Is the overall energy around open source in your organization translating to individual or team results? If not, consider revisiting your open source strategy.
4 work-life survival tips for you and your team
Work-life balance is a myth. Here's how to foster a more supportive environment that works for both employees and business
Work-life balance – at least as media and corporate culture typically view it – is a myth: A perfect alignment of the two is just about impossible. Just ask any working parent. That doesn’t mean that you can't have both a prosperous career and a thriving family life. Let’s start by discussing the importance of prioritizing.
[ Finding balance starts with prioritizing: 7 tips to declutter your work life. ]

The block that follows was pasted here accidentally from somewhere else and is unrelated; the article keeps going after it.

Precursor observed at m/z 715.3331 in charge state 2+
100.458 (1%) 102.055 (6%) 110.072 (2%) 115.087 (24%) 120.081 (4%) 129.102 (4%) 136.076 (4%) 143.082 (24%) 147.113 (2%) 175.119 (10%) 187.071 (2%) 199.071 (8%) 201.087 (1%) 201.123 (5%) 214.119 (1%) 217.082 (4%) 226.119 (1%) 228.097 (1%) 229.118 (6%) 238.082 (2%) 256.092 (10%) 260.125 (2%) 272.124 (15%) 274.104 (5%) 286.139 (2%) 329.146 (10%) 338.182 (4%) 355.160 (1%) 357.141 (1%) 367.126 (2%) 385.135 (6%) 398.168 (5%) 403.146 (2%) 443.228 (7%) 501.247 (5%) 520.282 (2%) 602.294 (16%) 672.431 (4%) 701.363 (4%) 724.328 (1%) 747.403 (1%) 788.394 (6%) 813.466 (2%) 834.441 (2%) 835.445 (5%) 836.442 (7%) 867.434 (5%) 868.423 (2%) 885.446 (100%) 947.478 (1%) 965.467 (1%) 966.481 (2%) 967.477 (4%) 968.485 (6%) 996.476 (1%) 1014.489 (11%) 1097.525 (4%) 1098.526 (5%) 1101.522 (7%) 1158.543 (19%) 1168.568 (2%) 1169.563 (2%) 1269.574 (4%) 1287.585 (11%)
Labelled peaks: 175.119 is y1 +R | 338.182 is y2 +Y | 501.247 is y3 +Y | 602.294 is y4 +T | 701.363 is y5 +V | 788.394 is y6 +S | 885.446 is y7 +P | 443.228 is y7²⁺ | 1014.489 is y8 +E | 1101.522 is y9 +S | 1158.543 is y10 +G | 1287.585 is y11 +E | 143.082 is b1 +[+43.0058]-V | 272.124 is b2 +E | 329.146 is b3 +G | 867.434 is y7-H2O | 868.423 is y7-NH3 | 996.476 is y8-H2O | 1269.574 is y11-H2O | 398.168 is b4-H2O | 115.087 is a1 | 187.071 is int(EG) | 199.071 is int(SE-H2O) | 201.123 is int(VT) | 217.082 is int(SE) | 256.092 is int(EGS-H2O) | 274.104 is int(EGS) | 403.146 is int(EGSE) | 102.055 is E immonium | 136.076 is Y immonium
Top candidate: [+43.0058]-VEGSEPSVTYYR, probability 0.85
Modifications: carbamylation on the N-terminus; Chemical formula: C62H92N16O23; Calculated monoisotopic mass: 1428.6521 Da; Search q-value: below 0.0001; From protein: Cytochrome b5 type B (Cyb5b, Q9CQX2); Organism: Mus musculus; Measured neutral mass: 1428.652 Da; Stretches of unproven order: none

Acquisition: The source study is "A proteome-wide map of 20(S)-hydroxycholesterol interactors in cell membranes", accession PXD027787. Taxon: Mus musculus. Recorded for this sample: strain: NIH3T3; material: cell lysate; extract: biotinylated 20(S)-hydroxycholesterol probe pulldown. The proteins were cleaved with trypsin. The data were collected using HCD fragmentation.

Early in my career — before I formed a hard stance on what work-life balance is and isn’t — I joined the local chapter of the Advanced Women Leaders (AWL) and asked my peers to weigh in on this topic. From this discussion, I learned two important things:
- Business leaders, and our workforce in general, need to foster a workplace culture that empowers employees to prioritize what’s personally important to them throughout the day. It is imperative to accept that we can only give our best to whatever is happening at that moment, and that every day will be different.
- Working parents should strive to prioritize each workday based on what goals are most important to them. If your child has a soccer game at 3:30 p.m., for example, try to prioritize the workday in a way that supports your family and meets your work obligations. Be agile and remember that prioritizing tasks, meetings, appointments, and childcare is a daily, sometimes even hourly, requirement.
When I took maternity leave as a high-level leader in my organization, I worked to make the transition smooth and easy for my colleagues and my family by identifying the goals that were most important to me. This approach enabled me to plan more effectively and return to work ready to hit the ground running.